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Following up on last week’s Part I, please find below Part II of our Annual Update of new bills likely to impact California public agencies with regard to labor and employment issues. Most of these laws will take effect on January 1, 2017.

For more information on any of the newly-passed bills, or recommendations on how to prepare for these changes, please feel free to contact our attorneys listed below.
AB 1978 by Assemblymember Lorena Gonzalez (D-San Diego) – Employment: property service workers.
AB 1978 enacts a number of requirements for the janitorial industry and protections for its employees. The bill also enhances the authority of the Department of Industrial Relations to address concerns of workplace sexual violence and sexual harassment. Requirements for covered employers include: (1) to keep accurate records of specific information regarding employees for three years; (2) to comply with specified posting requirements; and (3) to register annually with the Labor Commissioner. AB 1978 requires the Department to establish a biennial in-person sexual violence and harassment prevention training requirement and to create a searchable database regarding registered covered employers and its compliance and enforcement activities. Starting in 2019, new applications for and renewal of registration must complete the sexual violence and harassment prevention training. The bill also establishes civil and criminal penalties for specific violations of these provisions.

AB 2028 by Assemblymember Jim Cooper (D-Elk Grove) – Public employees’ retirement: involuntary termination: reinstatement
AB 2028 requires CalPERS to grant retirement service credit for the period between an employee’s initial termination and subsequent reinstatement. The bill overrides CalPERS’s prior position that it cannot grant service credit for time the employee did not actually work. AB 2028 only applies to employees who were terminated after January 1, 2017. Thus, any currently pending proceedings involving terminated employees would not be subject to this bill. AB 2028 also requires contributions to be paid for that service credit. Although the language is less than clear, it appears the employer and employee are responsible for their respective contributions. Thus, the employee’s contributions would be deducted from any back pay.
AB 2337 by Assemblymember Autumn R. Burke (D-Inglewood) – Employment protections: victims of domestic violence, sexual assault, or stalking
Under existing law, an employee has a right to take time off to obtain services and treatment because of domestic violence, sexual assault, or stalking. If an employer discriminates or retaliates against an employee for taking time off under those circumstances, then the employee has the right to file a complaint. AB 2337 requires employers to provide notice to new employees about these rights in writing. The information must also be provided to other employees upon request. This obligation begins once the Labor Commissioner develops and posts a form specifically for employers to comply with the notice requirements.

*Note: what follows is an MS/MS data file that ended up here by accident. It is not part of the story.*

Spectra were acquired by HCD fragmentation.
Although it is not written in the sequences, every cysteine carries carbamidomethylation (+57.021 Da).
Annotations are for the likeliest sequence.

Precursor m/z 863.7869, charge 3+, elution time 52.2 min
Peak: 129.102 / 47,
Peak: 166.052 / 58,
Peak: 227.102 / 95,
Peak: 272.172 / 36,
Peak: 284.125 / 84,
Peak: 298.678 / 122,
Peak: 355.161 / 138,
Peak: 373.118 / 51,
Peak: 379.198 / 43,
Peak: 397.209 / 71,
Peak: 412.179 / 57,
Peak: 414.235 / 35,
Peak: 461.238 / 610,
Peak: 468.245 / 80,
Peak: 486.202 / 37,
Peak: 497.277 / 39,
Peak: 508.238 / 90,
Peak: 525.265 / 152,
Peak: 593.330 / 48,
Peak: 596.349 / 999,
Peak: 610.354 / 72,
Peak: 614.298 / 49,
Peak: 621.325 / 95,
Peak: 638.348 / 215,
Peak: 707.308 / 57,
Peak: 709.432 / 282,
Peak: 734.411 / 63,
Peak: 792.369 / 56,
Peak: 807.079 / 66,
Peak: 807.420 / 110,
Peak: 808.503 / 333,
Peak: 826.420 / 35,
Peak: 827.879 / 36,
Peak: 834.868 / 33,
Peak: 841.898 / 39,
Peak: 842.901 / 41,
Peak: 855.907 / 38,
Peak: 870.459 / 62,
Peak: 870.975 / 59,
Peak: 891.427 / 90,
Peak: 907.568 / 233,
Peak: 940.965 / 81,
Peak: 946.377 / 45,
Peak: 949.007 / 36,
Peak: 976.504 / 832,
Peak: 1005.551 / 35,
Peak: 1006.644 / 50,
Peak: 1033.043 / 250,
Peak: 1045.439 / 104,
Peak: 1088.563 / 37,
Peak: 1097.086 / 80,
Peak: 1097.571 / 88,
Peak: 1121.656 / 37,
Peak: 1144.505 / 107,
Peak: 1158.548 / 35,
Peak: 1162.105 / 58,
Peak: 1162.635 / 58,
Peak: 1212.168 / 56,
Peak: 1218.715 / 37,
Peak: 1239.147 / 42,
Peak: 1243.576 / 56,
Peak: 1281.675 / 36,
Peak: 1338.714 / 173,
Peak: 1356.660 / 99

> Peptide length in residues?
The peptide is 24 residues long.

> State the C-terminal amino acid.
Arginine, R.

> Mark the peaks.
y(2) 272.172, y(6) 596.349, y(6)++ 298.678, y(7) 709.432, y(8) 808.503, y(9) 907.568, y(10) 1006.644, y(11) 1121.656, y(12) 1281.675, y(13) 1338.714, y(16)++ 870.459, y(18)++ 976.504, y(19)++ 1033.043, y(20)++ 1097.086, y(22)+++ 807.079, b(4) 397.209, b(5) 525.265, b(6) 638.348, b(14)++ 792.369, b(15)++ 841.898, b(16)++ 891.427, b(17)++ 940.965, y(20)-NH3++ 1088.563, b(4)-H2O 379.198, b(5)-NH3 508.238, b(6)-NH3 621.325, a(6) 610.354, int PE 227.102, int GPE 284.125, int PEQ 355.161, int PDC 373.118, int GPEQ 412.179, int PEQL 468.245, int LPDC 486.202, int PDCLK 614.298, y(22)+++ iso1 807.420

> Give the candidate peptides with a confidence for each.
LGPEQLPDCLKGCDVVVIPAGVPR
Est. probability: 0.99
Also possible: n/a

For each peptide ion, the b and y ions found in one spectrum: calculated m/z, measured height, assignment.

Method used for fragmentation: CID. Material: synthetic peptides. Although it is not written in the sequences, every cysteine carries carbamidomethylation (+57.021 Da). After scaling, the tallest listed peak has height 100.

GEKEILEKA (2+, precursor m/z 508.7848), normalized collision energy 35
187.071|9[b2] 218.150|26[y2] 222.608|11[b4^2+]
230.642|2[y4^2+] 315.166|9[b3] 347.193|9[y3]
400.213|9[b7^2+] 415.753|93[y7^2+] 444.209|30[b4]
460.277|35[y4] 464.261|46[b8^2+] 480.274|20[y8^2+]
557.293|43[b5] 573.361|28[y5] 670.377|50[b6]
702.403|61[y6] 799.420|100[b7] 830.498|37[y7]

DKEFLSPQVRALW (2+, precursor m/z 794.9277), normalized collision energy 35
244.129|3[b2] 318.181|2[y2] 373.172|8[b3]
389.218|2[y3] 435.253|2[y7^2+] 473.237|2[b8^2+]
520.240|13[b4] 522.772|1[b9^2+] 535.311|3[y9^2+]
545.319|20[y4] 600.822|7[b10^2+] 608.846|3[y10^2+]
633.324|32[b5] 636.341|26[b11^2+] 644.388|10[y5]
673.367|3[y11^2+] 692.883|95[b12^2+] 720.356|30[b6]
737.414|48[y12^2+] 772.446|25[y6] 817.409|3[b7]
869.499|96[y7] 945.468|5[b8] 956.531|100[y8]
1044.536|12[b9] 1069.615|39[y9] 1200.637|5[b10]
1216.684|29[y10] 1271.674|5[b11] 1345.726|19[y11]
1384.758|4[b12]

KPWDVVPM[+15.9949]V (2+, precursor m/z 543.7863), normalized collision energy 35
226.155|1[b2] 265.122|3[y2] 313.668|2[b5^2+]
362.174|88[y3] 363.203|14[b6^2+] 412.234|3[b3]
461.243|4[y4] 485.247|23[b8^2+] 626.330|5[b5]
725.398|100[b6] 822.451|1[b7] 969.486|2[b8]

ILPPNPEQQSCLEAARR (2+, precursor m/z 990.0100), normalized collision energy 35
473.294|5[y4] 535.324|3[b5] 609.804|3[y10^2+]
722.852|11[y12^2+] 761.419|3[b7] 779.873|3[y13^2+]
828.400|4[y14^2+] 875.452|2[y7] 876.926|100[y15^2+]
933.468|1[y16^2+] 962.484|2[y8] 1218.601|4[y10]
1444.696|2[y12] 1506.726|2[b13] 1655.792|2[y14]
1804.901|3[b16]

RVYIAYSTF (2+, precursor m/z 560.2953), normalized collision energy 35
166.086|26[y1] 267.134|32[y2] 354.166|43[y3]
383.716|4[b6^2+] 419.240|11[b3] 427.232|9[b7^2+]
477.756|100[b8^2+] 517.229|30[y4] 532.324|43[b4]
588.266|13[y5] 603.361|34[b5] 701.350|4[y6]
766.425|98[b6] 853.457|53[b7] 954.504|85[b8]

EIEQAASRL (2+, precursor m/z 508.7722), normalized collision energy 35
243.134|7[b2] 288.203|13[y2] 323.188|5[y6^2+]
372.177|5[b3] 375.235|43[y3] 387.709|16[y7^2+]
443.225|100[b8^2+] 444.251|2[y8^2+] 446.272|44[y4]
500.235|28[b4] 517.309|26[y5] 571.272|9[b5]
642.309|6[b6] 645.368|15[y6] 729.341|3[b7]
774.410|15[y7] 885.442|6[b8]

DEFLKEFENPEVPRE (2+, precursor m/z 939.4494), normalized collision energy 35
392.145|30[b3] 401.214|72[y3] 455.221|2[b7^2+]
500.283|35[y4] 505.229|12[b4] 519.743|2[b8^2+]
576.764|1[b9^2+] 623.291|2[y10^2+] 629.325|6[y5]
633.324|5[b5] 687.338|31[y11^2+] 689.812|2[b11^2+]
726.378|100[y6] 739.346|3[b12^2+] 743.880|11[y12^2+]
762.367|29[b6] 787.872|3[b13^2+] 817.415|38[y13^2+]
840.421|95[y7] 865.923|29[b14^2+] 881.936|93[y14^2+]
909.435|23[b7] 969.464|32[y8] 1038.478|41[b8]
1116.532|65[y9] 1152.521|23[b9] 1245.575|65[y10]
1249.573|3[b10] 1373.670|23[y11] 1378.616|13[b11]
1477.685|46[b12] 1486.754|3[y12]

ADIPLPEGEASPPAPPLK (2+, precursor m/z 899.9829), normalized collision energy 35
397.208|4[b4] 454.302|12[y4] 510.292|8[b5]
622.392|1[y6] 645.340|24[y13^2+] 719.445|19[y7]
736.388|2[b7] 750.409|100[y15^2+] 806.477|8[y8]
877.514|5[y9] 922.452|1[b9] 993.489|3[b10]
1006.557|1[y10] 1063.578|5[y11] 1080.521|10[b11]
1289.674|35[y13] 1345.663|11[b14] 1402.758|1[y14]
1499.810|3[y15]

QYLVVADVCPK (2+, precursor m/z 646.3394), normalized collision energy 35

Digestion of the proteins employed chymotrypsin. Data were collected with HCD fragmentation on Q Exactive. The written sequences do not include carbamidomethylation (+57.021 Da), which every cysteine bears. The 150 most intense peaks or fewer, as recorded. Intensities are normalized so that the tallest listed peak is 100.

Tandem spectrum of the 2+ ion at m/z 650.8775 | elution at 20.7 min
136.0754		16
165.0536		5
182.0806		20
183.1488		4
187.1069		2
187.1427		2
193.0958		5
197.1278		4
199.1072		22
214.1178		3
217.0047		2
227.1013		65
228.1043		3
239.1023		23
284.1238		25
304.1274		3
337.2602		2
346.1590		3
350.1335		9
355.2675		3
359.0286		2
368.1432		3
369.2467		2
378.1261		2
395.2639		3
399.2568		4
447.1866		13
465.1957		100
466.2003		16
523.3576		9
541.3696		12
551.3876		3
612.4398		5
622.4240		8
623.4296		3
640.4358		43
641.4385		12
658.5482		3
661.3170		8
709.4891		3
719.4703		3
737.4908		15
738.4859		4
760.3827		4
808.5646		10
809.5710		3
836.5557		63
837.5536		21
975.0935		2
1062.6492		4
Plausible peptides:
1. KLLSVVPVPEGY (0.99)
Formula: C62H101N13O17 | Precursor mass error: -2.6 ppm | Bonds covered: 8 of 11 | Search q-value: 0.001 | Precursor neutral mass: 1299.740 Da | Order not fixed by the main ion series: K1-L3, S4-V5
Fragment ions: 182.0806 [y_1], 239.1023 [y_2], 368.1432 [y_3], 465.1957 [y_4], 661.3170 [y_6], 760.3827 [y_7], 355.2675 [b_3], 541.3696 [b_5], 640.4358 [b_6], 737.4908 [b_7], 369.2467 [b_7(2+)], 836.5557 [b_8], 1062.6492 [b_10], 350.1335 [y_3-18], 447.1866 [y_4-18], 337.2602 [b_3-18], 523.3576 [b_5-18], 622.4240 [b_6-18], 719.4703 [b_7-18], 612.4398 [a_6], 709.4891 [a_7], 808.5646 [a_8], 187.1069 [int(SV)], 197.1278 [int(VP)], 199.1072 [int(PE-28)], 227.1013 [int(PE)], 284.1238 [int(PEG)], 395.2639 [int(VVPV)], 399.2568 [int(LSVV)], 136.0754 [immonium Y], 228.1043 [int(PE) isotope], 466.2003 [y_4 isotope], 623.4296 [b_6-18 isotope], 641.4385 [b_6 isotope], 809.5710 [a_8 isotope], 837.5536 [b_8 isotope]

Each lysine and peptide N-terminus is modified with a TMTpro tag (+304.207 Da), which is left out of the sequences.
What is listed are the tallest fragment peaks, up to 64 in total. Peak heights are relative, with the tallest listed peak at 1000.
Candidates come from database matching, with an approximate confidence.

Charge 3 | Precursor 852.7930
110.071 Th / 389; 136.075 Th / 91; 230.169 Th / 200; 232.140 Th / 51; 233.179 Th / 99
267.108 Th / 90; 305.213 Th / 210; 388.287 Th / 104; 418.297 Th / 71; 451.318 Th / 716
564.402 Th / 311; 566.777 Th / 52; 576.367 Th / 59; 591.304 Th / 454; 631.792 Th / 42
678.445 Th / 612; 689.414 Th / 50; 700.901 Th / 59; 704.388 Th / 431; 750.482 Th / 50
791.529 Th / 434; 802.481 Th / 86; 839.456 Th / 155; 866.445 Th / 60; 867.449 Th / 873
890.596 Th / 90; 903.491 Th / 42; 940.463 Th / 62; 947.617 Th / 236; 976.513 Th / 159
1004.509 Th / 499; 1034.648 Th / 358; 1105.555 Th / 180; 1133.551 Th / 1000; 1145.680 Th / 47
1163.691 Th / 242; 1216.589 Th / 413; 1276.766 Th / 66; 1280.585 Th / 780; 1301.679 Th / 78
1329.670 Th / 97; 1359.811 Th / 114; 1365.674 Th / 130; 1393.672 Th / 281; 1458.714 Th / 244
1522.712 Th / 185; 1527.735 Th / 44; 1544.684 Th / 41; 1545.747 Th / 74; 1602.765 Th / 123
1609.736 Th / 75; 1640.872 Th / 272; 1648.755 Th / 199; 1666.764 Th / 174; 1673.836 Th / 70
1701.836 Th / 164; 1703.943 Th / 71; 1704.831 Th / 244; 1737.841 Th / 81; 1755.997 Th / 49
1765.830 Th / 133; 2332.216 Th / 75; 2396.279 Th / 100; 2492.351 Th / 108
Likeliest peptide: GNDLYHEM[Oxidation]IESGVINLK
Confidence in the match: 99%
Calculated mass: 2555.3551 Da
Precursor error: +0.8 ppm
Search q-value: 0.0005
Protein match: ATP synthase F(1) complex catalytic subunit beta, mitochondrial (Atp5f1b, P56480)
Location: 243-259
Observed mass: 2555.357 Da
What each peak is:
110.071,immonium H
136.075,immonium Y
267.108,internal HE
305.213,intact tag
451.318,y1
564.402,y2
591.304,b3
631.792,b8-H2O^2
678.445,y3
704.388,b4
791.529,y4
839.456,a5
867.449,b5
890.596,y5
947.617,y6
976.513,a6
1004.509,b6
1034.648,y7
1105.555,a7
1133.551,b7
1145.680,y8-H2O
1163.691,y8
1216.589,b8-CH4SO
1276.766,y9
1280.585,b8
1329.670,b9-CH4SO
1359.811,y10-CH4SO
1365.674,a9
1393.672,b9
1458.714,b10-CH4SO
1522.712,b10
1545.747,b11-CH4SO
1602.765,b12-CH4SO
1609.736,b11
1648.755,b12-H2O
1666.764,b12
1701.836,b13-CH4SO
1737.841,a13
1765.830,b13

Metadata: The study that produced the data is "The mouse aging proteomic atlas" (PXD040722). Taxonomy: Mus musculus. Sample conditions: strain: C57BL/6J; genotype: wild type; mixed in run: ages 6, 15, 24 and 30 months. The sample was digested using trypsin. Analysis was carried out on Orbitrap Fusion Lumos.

AB 2375 by the Committee on Public Employees, Retirement, and Social Security – Public Employees’ Retirement System: omnibus bill
AB 2375 is the annual “housekeeping” bill that makes various minor and noncontroversial changes to the Public Employees’ Retirement Law. AB 2375 contains two notable clarifications:
  1. When a CalPERS member applies for concurrent retirement with service credit earned under the University of California Retirement System or a 1937 Act Retirement System, the retirement benefit is based on the highest annual average compensation during any consecutive 12 or 36-month period, regardless of which system the member was in at the time the compensation was earned; and
  2. The interest rate on late payments for contracting agencies is 10% or the investment return rate for the prior year, whichever is higher. Further, in addition to the interest charge, CalPERS may impose a penalty for a payment more than three months late.

AB 2375 also removes language that allowed members to designate their final compensation period because the My CalPERS system now automatically searches payroll records to determine the final compensation period.